A Few Words with Media Critic: Ben Bagdikian

A professional newsman since 1941, Ben Bagdikian, the dean of American media critics and the former dean of Berkeley’s Graduate School of Journalism, is one of the most respected figures in American journalism. In 1983 Bagdikian published “The Media Monopoly” which revealed the fast-moving media conglomeration that was putting more and more media corporations in fewer and fewer hands with each new merger. This work has been updated through several editions (through 1997) and is considered a crucial resource for knowledge about media ownership.

A professional newsman since 1941, Ben Bagdikian, the dean of American media critics and the former dean of Berkeley’s Graduate School of Journalism, is one of the most respected figures in American journalism. In 1983 Bagdikian published “The Media Monopoly” which revealed the fast-moving media conglomeration that was putting more and more media corporations in fewer and fewer hands with each new merger. This work has been updated through several editions (through 1997) and is considered a crucial resource for knowledge about media ownership.

EXCERPTS FROM INTERVIEW:

Q: Let me… ask how you became a media critic.

A: In the late 1940s, when I was a reporter for the Providence Journal, the publisher of the paper said to me: “Take the four leading news commentators–Drew Pearson, Westbrook Pegler, and a couple of others–and do a 15-week study of how accurate they are.” That would be the equivalent today of examining Rush Limbaugh, Howard Stern, and Larry King. So I had these commentators taped and I listened to hours and hours of them–and then I tracked down the actual “facts.” It was shameful!

Q: How so?

A: They were inaccurate to a degree that was inexcusable. And the inaccuracies overwhelmingly favored corporate life–the view of people in business and in higher tax brackets. A few years later, the publisher said, “Now take those damn newsmagazines and do the same thing.” And I found a similar pattern.

Q: But what we hear about today is the “liberal bias” in the news media.

A: I think that’s nonsense. That comes from people who feel that only the conservative view of the world is legitimate and anything that departs from the conservative view is seen as “bias.” And the papers don’t always report only the world as seen by a narrow sector of conservatives; they do see the world from a somewhat broader perspective.

Q: And that’s when they get hit with the charge?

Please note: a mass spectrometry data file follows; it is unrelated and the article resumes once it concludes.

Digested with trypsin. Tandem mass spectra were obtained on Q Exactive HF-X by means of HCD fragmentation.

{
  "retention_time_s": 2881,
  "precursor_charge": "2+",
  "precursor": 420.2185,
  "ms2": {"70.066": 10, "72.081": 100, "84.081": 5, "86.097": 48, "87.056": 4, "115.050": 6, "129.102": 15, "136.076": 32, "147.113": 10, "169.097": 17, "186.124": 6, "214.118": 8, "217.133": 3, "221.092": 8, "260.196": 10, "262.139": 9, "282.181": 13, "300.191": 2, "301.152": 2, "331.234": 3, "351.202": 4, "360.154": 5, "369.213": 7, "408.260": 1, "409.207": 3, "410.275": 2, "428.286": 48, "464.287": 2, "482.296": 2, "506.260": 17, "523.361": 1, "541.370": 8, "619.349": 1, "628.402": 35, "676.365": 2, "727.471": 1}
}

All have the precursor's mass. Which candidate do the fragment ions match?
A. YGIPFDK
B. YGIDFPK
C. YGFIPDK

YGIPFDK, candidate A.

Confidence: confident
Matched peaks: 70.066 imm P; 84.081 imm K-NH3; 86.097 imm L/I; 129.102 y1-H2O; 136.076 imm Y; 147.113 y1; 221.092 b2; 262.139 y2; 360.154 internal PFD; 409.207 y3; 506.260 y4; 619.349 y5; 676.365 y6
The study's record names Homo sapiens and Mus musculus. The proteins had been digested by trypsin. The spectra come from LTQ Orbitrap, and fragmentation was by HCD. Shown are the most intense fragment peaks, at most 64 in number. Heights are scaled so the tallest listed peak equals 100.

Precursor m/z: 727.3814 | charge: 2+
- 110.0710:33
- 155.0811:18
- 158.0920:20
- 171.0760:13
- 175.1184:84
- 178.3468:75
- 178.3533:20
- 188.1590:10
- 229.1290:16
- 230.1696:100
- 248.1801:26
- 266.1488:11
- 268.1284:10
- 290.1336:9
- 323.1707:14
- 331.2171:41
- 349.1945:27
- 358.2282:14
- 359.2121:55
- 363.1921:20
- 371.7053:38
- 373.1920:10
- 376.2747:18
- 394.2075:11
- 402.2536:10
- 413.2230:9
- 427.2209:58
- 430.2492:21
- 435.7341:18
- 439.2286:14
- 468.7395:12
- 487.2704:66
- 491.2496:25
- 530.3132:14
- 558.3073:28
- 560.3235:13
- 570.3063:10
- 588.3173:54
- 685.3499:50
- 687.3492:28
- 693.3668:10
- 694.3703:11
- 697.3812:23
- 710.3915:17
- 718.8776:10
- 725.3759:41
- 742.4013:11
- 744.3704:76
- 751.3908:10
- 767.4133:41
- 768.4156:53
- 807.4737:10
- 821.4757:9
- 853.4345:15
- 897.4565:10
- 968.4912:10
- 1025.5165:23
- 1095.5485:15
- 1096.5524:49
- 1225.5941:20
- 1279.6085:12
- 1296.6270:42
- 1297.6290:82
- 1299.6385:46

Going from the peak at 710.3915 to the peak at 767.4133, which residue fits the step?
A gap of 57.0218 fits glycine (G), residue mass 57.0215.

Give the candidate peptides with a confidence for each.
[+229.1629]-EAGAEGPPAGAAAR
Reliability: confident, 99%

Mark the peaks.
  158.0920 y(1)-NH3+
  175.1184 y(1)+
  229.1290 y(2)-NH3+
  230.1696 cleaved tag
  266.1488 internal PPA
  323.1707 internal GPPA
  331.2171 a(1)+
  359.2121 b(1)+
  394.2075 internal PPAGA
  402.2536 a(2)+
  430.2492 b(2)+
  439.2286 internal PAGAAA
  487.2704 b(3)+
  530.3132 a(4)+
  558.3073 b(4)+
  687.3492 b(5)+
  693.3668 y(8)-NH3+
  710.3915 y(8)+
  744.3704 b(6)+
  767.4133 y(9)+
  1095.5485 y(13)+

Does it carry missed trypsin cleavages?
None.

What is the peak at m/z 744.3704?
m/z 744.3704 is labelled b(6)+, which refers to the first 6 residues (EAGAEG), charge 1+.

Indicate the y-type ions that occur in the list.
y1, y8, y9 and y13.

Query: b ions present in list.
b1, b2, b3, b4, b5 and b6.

A: That’s when they’re called “liberally biased.” And you don’t have to stray very far to be hit with that charge. Now it’s probably true that most journalists are somewhat more liberal than the public at large, but not as much as conservatives charge. Also, journalists are much more apt to be conscious of the difference between public facade and the reality behind that facade–in politics and public life, for example. But they don’t report on it as much in business as they should.

Q: Why not?

A: Because the news media–which is increasingly owned by large corporations–is not interested in investigating corporations, unless it’s a billion-dollar scandal, which would probably be uncovered by a federal agency, not by the news media.

Q: Let’s talk about your influential book, The Media Monopoly.

A: When the first edition appeared in 1983, I was called an alarmist. But I’ve been appalled each time I’ve done a new edition because things have gotten much worse. I would never have thought they were going to be as bad as they are now.

Q: How have things gotten worse?

A: The power of a few corporations to control a larger reach of the standard, mass media continues to grow. In the early 1980s, when I started out on this project, about 50 companies had most of the business in newspapers, magazines, radio, television, movies, and books. And in each edition of “The Media Monopoly,” the number of companies has grown smaller and their reach has grown larger. The latest edition–1992–reported that 23 companies now control the media. The hard-boiled types on Wall Street are saying: “We’re going to end up with about six companies in the world that have most of the media business.”

Q: What would be wrong with that?

A: I think private ministries of information are just as dangerous as public ministries that control information. Concentrated media power is political power and it’s social power.

Author: Ben Bagdikian

News Service: American Review

URL: http://www.americanreview.net/monopoly.htm